Tuesday, May 20, 2014

Johnson v. M’Intosh case brief summary

Johnson v. McIntosh
a.       Facts: At issue were two purported grants of land by Indian tribes to private individuals, one in 1773 and the other 1775. The lands constituted the Illinois and Piankeshaw nations. Here, the Plaintiff sought to have the United States government recognize the Plaintiff’s title to the lands, which were alleged to have passed under the grants.
b.      Issue: May Indian tribes give a legally recognizable title in land to private individuals, such that the title may be received by the private person and upheld against any claims by courts of the United States?
c.       Holding: No. The judgment of the District Court of Illinois denying the Plaintiff’s right to assert title to lands purportedly granted is affirmed.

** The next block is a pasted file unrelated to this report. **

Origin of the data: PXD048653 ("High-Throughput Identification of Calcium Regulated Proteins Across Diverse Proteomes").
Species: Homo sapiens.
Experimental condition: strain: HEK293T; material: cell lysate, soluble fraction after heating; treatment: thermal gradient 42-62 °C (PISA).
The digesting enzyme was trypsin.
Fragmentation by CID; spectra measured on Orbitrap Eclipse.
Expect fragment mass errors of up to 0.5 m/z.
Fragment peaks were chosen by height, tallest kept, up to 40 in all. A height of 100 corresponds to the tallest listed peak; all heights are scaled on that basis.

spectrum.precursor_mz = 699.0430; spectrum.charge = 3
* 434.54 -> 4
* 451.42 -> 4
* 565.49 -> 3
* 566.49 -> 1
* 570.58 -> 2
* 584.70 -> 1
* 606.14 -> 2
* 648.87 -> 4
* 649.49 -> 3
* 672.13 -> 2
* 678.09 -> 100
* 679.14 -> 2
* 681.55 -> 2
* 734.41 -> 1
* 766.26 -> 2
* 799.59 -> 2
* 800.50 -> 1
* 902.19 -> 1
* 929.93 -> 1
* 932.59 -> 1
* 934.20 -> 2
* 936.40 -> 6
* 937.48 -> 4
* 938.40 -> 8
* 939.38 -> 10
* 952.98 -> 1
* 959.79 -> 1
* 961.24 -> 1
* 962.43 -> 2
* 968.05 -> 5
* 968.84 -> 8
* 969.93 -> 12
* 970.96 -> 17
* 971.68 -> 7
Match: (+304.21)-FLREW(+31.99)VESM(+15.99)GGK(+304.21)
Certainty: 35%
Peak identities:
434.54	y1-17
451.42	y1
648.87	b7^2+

The rules of property must be drawn from and decided by the nation in which the property which is the subject matter of the lawsuit lies. Due to the historical precedents established by the European discovery of this North America and the subsequent conquest and division thereof, the rule was that among the nations of Europe, title properly belonged to the nation which discovered the new land.
1.      Have lost the right of fee title (can’t alienate or transfer property) but retain the right of occupancy (easement).
2.      First in the lost of sovereignty-> can’t sell their land.
a.       Murray only had an easement (right of occupancy) form the Indians, which he sold to McIntosh not he fee title of the land.
                                             ii.      Marshall justifies the conquering by the Indians inability to assimilate, not using the land as efficiently as possible--> a weak defense, excuse and a justification.
1.      Marshall attempts to avoid war by retaining the right to occupancy.
a.       Setting up a framework for later decisions.
b.      Exclusive right of European nations to acquire land form Indians.